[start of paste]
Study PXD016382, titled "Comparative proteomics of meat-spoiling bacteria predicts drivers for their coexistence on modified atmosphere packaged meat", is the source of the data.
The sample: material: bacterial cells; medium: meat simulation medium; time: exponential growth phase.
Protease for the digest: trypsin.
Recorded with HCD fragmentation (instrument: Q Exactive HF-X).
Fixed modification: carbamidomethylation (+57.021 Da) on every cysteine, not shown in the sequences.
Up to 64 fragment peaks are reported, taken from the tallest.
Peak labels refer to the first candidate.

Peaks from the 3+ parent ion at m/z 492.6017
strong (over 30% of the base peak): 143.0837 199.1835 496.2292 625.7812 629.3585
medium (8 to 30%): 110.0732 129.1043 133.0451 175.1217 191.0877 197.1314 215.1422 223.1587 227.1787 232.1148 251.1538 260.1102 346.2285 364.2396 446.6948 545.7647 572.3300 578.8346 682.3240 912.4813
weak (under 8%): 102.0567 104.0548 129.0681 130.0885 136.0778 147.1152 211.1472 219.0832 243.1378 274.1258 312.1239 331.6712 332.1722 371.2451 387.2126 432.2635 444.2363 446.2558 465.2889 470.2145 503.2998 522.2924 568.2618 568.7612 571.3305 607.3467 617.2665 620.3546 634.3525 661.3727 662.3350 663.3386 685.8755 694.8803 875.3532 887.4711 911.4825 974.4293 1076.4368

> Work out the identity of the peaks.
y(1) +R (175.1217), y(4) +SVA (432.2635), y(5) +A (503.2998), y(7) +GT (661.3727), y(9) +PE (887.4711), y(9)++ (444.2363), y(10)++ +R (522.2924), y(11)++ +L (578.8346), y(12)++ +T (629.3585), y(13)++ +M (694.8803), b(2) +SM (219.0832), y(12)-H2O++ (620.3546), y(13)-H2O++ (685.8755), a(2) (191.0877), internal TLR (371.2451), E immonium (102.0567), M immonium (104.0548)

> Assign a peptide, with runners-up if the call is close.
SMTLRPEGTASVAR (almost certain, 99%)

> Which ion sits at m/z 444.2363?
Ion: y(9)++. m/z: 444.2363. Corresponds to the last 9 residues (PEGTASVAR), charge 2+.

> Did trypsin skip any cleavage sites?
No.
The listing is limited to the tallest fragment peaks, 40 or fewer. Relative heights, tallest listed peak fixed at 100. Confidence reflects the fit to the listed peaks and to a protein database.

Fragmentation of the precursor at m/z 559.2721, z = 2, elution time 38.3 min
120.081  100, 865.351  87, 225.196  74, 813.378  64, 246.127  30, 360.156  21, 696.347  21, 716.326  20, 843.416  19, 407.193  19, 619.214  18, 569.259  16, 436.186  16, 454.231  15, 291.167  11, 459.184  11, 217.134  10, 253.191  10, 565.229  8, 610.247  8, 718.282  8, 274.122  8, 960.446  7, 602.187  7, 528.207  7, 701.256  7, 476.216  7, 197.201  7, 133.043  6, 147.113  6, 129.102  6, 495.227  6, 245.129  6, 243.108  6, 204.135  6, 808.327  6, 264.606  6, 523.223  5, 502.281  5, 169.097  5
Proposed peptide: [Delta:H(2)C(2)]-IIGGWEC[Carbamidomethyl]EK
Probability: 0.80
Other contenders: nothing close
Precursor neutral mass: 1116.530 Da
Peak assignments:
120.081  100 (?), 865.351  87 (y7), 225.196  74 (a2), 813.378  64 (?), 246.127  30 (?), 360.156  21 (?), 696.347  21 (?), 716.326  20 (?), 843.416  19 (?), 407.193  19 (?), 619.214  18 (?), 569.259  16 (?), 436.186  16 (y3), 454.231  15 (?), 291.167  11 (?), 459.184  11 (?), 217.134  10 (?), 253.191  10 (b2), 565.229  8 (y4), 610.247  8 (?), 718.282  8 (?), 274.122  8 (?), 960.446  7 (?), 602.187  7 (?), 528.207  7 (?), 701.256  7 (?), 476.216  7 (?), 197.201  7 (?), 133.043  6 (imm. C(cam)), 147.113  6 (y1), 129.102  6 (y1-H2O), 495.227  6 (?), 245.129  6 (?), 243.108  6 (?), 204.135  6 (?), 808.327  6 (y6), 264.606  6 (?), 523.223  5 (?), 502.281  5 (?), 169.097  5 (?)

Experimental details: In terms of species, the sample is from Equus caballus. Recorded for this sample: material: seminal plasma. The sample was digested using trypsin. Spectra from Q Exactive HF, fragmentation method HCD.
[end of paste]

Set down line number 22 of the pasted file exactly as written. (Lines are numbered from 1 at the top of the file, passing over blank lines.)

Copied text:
120.081  100, 865.351  87, 225.196  74, 813.378  64, 246.127  30, 360.156  21, 696.347  21, 716.326  20, 843.416  19, 407.193  19, 619.214  18, 569.259  16, 436.186  16, 454.231  15, 291.167  11, 459.184  11, 217.134  10, 253.191  10, 565.229  8, 610.247  8, 718.282  8, 274.122  8, 960.446  7, 602.187  7, 528.207  7, 701.256  7, 476.216  7, 197.201  7, 133.043  6, 147.113  6, 129.102  6, 495.227  6, 245.129  6, 243.108  6, 204.135  6, 808.327  6, 264.606  6, 523.223  5, 502.281  5, 169.097  5